Bolti ár: 4870 Ft (Az MNB aktuális árfolyamai szerint)
Internetes ár: 4383 Ft (10% kedvezmény)
Kiadó: Harvard University Press
Judith Butler elucidates the dynamics of public assembly under prevailing economic and political conditions, analyzing what they signify and how. Understanding assemblies as plural forms of performative action, Butler extends her theory of performativity to argue that precarity—the destruction of the conditions of livability—has been a galvanizing force and theme in today’s highly visible protests.
Butler broadens the theory of performativity beyond speech acts to include the concerted actions of the body. Assemblies of physical bodies have an expressive dimension that cannot be reduced to speech, for the very fact of people gathering “says” something without always relying on speech. Drawing on Hannah Arendt’s view of action, yet revising her claims about the role of the body in politics, Butler asserts that embodied ways of coming together, including forms of long-distance solidarity, imply a new understanding of the public space of appearance essential to politics.
Butler links assembly with precarity by pointing out that a body suffering under conditions of precarity still persists and resists, and that mobilization brings out this dual dimension of corporeal life. Just as assemblies make visible and audible the bodies that require basic freedoms of movement and association, so do they expose coercive practices in prison, the dismantling of social democracy, and the continuing demand for establishing subjugated lives as mattering, as equally worthy of life. By enacting a form of radical solidarity in opposition to political and economic forces, a new sense of “the people” emerges, interdependent, grievable, precarious, and persistent.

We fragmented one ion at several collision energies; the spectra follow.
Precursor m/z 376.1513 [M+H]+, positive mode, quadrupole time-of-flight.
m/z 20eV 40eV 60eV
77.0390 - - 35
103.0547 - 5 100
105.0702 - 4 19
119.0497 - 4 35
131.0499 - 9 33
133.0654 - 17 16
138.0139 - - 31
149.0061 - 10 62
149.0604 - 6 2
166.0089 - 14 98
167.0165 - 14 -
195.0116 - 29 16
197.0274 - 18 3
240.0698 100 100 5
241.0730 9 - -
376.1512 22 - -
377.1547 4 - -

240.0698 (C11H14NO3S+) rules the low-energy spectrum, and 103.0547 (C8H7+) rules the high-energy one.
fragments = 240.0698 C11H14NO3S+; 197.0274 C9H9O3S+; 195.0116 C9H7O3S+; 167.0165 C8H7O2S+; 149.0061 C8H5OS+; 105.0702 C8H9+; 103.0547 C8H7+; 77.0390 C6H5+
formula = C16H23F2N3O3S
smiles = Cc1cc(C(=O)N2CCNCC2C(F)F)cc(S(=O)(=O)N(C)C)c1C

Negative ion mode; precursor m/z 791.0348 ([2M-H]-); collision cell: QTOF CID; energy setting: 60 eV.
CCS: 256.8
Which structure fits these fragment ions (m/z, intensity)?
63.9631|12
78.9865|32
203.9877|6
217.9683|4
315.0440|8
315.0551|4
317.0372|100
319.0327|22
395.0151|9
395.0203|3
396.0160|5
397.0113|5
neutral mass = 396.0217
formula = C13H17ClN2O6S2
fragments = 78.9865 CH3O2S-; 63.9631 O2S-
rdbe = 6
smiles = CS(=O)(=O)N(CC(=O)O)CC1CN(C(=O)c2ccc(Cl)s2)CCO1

Judith Butler is Maxine Elliot Professor of Comparative Literature and Critical Theory at the University of California, Berkeley.
1. Gender Politics and the Right to Appear
2. Bodies in Alliance and the Politics of the Street
3. Precarious Life and the Ethics of Cohabitation
4. Bodily Vulnerability, Coalitional Politics
5. “We the People”—Thoughts on Freedom of Assembly
6. Can One Lead a Good Life in a Bad Life?